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Practice, Practice, Practice

Technical Rescue Teams prepare constantly.

Every time firefighters are called to a burning building there is more to threaten their lives than just the inferno. There is the very real possibility of being trapped by the building itself.

The task of protecting their own and rescuing others who may be encased under tons of concrete, brick or steel falls to the Technical Rescue Team. Last week TRT members from Alexandria and Arlington County fire departments sharpened their skills during a week-long training exercise.

Officially known as a Structural Collapse Training Class, the purpose is to train new and existing TRT members to “enhance their skills and add members to the team," according to Jane Malik, public information officer, Alexandria Fire Department.

A total of 40 students and 15 instructors from both departments took part in the exercise that took place at several Alexandria locations and the Vulcan quarry just off Van Dorn Street. It involved shoring techniques used to stabilize compromised structures, breaching/breaking concrete and lifting/moving heavy objects.

"This type of training is essential in dealing with situations such as the one we faced at the Pentagon on 9/11," said John Vollmer, Alexandria firefighter TRT and part of the logistics team overseeing the training. The two teams, Alexandria and Arlington, worked together during that catastrophe in 2001.

"The primary purpose of the shoring training is to allow us to work inside a building and even along the outside without it collapsing on us," Vollmer explained. "If you have a brick wall, particularly, that has been weakened it can collapse on the firefighters, even as they walk by."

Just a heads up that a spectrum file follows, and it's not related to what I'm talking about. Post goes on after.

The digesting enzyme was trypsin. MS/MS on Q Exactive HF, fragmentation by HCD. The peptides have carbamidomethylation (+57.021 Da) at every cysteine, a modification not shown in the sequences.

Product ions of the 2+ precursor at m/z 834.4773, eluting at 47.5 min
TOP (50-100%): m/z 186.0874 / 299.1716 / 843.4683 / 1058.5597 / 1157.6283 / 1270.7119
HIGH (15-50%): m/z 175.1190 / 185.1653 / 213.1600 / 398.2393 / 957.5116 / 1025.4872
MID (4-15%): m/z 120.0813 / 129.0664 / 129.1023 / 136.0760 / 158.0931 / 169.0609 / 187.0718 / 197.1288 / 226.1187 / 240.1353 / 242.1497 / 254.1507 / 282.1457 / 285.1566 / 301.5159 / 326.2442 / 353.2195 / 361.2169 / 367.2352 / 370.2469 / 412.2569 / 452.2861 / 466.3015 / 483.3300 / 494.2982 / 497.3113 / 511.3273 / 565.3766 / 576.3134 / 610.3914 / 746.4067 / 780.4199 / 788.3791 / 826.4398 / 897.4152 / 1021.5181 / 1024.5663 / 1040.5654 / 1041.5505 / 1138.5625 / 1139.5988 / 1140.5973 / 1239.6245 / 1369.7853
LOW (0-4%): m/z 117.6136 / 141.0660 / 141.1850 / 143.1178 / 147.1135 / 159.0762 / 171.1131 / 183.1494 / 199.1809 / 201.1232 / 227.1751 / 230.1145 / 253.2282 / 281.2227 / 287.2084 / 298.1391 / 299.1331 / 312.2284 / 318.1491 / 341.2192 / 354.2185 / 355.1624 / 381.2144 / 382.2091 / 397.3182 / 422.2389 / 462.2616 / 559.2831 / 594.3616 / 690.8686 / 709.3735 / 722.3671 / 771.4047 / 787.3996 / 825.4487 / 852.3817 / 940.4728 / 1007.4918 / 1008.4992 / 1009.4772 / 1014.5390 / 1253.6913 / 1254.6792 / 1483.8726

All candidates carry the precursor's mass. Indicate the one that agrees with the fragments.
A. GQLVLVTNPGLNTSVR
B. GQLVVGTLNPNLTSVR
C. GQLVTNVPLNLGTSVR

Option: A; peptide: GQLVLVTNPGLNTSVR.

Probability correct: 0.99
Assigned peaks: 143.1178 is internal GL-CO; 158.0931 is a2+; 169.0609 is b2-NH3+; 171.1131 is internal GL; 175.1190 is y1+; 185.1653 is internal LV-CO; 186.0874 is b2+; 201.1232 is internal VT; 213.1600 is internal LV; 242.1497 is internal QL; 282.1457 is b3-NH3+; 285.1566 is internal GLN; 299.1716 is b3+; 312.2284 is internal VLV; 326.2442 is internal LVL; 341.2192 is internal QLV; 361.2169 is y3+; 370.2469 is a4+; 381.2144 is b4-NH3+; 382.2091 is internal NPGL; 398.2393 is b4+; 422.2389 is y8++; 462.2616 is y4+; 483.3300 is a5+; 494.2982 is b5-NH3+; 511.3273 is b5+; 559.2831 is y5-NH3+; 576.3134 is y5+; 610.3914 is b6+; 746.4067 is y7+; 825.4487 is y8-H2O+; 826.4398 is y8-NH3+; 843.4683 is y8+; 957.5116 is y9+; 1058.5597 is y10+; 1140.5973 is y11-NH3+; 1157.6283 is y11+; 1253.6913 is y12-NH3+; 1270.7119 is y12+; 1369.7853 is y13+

ELEMENTS OF THE shoring training included bracing outside and internal walls, framing windows and doorways to enhance their security, and building vertical shoring to hold up roofing or floors. This was all done on the last three days at the Alexandria Fire Training Center "Burn Building" and at that portion of The Berg now undergoing demolition.

"The final scenario was done at The Berg so that the students could use all the concepts explained in the lectures in a practical application on actual buildings in a neighborhood setting," said Lieutenant David Bogozi, Alexandria Fire Department.

One of the primary elements of the shoring instruction was the creation of a "box crib," according to Vollmer. "This requires building a lumber, diamond-shaped box around an existing column from floor to ceiling. It is actually replacing the column that has been damaged. It's exactly what we had to do at the Pentagon that day," he said.

"The first three days of the class were spent at the Vulcan quarry breaching and breaking concrete. It required lifting and moving weights of 3,000 to 5,000 pounds," Vollmer explained.

THE ARLINGTON County Fire Department members were under the direction of Captain Scott McKay. In addition to The Pentagon, both teams had also worked together following the LaPlata, Md., tornado in 2002, according to Malik.

In order to carry out these joint exercises every 18 months, both departments depend on the support of several companies that supply equipment and locations at no cost, according to Alexandria's Captain Terry Kisner. They are Sunbelt Rental, Virginia Concrete, Vulcan Material and Wrecking Corporation of America. The latter has the Berg demolition contract.

"Without their support we wouldn't be able to offer the intense and practical training we do," Kisner said.

Both the Alexandria and Arlington County departments have been winners in the TRT statewide competitions held each spring. However, this year's awards were not given in order to downplay the competitive element and strengthen the training element, according to Vollmer.

"They felt that only the best of each department were coming and not those that really needed training and exposure to different techniques," he explained. "Now we are getting more firefighters attending and the training is paramount, which increases overall statewide capabilities."